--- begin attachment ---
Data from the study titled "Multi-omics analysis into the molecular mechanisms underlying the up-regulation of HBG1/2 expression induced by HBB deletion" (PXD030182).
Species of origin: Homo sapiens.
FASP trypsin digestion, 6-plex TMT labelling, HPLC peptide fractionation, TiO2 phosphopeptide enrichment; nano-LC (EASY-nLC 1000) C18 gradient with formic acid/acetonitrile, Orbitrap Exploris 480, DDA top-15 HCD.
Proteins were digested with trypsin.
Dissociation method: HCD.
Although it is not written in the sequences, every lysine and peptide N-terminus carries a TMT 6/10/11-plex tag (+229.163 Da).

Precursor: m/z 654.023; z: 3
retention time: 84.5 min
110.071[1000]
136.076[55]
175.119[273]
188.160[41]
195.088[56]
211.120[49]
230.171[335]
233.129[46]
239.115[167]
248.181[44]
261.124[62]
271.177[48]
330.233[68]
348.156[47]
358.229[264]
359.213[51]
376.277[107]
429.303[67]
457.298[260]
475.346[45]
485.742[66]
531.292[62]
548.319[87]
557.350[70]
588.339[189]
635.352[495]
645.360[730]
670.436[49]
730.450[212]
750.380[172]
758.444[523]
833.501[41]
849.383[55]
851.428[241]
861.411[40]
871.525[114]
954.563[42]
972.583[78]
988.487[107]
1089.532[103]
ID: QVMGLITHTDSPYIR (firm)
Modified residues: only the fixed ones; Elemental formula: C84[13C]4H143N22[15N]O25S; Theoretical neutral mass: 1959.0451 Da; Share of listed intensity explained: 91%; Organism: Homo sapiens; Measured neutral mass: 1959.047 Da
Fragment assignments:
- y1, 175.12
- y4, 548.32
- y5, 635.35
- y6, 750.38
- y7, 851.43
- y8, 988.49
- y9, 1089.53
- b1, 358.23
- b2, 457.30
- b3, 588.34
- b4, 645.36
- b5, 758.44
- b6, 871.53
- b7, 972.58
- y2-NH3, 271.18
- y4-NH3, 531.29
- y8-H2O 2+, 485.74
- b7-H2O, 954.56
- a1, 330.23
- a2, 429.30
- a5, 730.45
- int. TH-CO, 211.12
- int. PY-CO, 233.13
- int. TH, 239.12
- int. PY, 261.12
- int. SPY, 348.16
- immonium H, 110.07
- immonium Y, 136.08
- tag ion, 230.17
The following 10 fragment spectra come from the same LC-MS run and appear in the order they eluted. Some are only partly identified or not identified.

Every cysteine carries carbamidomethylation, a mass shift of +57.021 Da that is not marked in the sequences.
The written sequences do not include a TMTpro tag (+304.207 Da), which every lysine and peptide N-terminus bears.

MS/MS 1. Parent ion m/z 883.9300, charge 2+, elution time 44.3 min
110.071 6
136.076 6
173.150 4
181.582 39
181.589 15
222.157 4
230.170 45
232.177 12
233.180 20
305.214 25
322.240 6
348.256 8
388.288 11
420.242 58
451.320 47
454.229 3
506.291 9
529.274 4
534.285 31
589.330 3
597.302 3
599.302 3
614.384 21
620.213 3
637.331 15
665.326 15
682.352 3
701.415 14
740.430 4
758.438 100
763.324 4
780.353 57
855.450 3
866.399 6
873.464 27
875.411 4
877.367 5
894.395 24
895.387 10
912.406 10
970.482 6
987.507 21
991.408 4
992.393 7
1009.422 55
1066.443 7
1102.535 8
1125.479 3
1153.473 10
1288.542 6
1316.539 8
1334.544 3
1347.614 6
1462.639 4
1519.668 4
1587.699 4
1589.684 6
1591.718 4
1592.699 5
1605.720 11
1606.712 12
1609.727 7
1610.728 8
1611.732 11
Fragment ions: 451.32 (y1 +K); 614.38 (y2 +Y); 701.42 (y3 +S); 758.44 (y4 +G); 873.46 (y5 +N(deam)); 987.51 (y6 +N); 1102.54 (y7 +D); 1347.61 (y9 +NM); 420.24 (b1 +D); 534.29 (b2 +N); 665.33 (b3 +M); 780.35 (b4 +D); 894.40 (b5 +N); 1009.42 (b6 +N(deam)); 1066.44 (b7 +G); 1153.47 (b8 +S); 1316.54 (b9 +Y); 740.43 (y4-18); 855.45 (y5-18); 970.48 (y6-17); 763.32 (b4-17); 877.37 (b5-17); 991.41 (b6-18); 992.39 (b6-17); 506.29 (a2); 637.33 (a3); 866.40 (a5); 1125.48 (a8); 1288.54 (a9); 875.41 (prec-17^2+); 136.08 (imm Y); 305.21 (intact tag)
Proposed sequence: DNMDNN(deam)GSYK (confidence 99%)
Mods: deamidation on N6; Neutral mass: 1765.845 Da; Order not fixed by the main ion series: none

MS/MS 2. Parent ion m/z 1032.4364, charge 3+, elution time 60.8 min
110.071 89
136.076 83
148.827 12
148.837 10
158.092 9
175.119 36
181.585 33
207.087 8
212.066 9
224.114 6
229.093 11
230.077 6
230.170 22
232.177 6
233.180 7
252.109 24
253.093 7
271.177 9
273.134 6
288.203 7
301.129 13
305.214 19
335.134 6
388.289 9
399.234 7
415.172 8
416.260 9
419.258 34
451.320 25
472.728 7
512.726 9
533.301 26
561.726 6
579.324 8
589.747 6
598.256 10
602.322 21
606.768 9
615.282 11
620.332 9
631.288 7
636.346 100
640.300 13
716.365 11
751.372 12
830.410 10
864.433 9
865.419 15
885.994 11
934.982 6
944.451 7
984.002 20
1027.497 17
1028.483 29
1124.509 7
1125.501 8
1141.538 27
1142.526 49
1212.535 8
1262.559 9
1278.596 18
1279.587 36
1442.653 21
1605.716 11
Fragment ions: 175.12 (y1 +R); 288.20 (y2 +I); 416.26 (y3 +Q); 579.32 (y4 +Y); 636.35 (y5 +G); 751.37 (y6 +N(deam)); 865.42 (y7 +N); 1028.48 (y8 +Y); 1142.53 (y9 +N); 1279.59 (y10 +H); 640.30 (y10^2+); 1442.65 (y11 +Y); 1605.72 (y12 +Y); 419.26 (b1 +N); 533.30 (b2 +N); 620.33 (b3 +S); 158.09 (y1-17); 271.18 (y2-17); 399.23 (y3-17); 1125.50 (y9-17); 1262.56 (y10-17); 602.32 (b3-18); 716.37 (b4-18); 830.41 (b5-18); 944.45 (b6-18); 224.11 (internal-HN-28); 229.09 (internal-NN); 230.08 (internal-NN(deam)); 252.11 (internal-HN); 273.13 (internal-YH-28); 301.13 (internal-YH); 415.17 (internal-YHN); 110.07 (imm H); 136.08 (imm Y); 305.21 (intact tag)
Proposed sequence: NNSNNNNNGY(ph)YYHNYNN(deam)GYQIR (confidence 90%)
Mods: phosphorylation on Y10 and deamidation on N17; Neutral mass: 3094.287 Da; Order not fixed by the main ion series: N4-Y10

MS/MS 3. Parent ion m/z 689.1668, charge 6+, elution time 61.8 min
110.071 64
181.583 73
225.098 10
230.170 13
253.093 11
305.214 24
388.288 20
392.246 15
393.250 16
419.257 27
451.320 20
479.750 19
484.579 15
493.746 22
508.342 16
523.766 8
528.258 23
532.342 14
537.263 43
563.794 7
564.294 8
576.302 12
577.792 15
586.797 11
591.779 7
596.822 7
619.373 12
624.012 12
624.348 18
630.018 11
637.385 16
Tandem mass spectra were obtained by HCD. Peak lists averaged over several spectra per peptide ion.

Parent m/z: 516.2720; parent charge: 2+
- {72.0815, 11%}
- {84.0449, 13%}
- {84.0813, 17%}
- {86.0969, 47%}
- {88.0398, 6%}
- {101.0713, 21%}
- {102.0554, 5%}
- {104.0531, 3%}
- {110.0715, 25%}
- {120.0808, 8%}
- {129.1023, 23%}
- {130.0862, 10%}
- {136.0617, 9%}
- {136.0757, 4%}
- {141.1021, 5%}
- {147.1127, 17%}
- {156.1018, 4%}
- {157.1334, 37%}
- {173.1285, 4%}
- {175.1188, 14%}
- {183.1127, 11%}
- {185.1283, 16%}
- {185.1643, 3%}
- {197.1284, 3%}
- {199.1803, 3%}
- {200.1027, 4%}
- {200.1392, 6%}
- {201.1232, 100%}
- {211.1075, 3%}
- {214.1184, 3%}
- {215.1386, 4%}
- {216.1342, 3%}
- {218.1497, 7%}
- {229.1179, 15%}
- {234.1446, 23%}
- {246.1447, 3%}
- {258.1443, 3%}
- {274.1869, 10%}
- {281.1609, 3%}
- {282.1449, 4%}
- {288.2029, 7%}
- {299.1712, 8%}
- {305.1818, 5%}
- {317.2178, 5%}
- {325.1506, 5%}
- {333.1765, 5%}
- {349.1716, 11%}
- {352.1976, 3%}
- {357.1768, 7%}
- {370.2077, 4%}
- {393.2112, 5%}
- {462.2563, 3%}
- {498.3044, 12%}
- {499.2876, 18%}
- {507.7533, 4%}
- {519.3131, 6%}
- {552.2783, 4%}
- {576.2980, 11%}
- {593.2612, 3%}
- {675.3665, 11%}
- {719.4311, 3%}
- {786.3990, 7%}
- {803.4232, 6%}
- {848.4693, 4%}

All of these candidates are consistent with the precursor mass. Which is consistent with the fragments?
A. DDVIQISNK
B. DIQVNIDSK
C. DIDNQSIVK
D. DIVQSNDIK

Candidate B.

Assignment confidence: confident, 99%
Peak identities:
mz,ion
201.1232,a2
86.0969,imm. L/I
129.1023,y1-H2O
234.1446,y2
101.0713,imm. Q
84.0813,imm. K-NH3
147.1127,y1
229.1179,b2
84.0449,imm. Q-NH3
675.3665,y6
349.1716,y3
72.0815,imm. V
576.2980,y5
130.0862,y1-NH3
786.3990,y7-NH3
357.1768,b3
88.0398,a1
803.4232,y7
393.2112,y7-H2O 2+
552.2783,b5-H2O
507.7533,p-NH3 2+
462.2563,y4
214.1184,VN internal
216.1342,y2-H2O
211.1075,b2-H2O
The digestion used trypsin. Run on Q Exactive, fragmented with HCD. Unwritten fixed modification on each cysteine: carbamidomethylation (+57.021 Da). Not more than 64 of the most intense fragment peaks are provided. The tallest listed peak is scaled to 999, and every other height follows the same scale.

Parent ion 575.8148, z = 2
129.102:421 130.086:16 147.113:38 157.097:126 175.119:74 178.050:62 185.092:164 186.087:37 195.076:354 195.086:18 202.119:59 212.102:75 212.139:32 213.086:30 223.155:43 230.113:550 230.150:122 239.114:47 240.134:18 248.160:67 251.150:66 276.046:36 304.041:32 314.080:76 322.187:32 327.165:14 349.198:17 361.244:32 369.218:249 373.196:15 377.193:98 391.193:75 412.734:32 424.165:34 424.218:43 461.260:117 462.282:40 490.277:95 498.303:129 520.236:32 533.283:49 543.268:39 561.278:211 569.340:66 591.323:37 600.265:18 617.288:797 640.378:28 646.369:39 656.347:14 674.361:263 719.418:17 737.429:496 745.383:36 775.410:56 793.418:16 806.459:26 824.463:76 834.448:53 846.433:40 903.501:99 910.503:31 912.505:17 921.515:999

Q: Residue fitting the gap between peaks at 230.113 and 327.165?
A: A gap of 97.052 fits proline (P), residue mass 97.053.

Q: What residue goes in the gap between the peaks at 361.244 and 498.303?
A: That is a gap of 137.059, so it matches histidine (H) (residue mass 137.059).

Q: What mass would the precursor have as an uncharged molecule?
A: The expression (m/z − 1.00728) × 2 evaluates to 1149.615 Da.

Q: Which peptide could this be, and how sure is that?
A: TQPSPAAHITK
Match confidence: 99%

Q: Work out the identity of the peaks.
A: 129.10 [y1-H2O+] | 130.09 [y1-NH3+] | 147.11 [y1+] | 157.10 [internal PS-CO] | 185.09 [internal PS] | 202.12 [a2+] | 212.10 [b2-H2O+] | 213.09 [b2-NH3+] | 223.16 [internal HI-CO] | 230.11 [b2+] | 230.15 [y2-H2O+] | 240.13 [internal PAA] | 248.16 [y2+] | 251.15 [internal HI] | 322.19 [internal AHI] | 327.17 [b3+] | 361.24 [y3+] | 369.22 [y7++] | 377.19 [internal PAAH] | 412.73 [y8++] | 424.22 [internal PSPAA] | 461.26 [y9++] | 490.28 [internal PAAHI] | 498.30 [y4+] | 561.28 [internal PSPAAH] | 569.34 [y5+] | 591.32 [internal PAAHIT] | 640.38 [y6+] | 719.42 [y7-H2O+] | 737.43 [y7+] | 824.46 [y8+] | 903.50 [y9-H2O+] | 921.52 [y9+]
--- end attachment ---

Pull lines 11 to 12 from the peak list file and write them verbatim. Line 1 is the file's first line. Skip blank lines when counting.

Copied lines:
175.119[273]
188.160[41]